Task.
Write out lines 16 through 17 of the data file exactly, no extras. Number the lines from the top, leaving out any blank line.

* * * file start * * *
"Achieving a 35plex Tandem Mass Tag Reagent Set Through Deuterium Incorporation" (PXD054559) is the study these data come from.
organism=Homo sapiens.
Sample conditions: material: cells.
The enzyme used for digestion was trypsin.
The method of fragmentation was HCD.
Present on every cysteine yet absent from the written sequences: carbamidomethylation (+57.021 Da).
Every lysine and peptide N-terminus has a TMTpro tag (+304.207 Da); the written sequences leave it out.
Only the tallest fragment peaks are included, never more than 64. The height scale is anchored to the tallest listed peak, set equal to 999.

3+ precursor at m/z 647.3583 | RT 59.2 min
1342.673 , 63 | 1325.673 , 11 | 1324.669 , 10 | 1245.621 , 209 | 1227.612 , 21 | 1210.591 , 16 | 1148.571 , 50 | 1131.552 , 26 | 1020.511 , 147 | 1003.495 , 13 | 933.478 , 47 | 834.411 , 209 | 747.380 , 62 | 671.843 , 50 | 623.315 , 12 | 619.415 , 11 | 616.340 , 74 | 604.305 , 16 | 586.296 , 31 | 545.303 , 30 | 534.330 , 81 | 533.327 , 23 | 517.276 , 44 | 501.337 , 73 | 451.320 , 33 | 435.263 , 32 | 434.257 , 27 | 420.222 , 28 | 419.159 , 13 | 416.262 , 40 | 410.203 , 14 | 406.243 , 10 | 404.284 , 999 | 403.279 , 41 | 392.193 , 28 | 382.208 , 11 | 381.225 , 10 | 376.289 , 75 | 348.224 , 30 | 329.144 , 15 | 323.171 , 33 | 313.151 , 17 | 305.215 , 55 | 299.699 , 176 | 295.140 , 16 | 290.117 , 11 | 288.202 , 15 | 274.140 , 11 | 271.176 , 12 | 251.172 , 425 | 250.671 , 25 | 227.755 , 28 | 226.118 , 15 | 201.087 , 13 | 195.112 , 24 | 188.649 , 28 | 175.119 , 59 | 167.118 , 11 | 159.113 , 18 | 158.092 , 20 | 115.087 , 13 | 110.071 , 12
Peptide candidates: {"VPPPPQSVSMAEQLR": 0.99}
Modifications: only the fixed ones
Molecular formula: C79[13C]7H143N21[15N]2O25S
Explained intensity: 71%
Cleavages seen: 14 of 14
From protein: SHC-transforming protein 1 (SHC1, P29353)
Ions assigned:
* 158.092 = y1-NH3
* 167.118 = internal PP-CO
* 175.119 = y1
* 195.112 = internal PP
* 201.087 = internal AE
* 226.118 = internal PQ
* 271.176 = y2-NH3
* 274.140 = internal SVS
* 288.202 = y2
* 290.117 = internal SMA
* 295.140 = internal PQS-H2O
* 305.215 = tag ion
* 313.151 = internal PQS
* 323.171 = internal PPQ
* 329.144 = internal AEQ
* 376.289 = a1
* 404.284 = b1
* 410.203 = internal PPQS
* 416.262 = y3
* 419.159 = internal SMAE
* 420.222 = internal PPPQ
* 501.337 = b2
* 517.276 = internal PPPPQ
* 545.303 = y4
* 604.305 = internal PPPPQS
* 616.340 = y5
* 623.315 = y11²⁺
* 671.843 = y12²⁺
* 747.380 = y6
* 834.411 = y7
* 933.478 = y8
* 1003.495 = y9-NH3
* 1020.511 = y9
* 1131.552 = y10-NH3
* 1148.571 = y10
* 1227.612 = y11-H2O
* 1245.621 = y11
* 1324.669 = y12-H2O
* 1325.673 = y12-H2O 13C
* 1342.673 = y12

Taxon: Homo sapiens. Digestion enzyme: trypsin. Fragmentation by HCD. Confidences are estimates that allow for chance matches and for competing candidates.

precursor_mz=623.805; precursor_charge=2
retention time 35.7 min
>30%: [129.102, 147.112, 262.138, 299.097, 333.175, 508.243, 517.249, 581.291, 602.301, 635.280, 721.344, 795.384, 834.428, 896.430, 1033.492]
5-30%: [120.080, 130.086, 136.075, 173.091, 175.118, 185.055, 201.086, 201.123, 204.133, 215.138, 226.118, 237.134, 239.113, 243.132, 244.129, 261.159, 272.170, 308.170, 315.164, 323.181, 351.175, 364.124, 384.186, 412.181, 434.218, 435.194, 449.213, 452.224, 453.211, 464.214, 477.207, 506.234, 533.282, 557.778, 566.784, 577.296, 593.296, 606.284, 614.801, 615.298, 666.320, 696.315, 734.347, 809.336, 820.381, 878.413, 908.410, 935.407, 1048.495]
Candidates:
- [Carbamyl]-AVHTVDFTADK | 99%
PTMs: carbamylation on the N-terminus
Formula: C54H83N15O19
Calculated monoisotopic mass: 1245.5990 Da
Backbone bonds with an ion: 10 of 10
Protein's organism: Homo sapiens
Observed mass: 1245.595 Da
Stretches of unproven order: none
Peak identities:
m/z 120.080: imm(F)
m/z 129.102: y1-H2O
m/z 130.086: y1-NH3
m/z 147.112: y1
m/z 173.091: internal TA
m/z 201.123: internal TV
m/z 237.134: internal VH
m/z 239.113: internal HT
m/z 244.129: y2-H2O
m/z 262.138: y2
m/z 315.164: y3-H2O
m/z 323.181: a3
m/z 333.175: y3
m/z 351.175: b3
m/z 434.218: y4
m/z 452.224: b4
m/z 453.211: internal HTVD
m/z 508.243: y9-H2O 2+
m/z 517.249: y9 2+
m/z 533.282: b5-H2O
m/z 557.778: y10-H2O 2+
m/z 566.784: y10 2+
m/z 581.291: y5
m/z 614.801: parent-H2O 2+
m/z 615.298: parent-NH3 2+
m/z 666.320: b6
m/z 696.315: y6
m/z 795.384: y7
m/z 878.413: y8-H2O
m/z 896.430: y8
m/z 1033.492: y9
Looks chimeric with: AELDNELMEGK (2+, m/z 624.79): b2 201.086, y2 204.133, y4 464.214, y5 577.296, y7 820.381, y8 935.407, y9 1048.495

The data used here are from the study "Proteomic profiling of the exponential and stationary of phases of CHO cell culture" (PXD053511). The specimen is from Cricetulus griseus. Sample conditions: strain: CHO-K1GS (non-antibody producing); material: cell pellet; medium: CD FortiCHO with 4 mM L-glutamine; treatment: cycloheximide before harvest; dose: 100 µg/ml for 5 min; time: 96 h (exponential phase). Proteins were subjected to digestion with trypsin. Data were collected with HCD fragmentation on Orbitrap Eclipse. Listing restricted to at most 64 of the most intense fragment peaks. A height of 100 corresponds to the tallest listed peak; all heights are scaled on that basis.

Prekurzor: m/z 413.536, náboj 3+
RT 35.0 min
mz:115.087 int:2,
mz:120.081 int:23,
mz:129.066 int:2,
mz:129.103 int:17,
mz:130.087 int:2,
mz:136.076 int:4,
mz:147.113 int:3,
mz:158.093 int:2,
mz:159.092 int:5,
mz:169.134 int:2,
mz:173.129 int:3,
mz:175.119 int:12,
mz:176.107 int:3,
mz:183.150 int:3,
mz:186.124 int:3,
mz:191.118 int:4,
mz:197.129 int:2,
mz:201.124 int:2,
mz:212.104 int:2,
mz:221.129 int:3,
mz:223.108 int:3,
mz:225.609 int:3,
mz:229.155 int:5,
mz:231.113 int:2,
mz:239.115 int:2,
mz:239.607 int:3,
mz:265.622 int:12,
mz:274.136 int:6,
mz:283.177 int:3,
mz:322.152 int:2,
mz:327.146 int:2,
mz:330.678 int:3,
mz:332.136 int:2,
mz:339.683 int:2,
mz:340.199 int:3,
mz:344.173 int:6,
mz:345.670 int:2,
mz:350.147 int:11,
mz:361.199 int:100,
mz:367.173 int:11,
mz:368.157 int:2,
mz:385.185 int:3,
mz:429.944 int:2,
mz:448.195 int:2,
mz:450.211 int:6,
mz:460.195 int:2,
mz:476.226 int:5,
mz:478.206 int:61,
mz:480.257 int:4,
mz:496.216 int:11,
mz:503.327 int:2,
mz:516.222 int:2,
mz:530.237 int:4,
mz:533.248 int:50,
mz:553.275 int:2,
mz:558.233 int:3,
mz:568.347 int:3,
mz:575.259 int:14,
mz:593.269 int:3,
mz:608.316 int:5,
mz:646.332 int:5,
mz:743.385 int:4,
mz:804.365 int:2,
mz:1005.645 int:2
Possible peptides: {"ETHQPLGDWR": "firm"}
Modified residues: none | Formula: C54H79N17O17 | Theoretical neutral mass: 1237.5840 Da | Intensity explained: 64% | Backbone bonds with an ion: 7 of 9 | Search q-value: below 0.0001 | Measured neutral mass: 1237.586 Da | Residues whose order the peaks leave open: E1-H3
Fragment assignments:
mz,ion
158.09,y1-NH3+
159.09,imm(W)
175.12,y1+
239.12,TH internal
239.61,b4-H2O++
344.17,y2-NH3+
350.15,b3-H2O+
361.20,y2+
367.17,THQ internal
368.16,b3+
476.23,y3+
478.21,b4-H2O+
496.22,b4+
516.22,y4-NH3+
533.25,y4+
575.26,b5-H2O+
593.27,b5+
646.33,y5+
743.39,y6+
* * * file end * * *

From protein: SHC-transforming protein 1 (SHC1, P29353)
Ions assigned: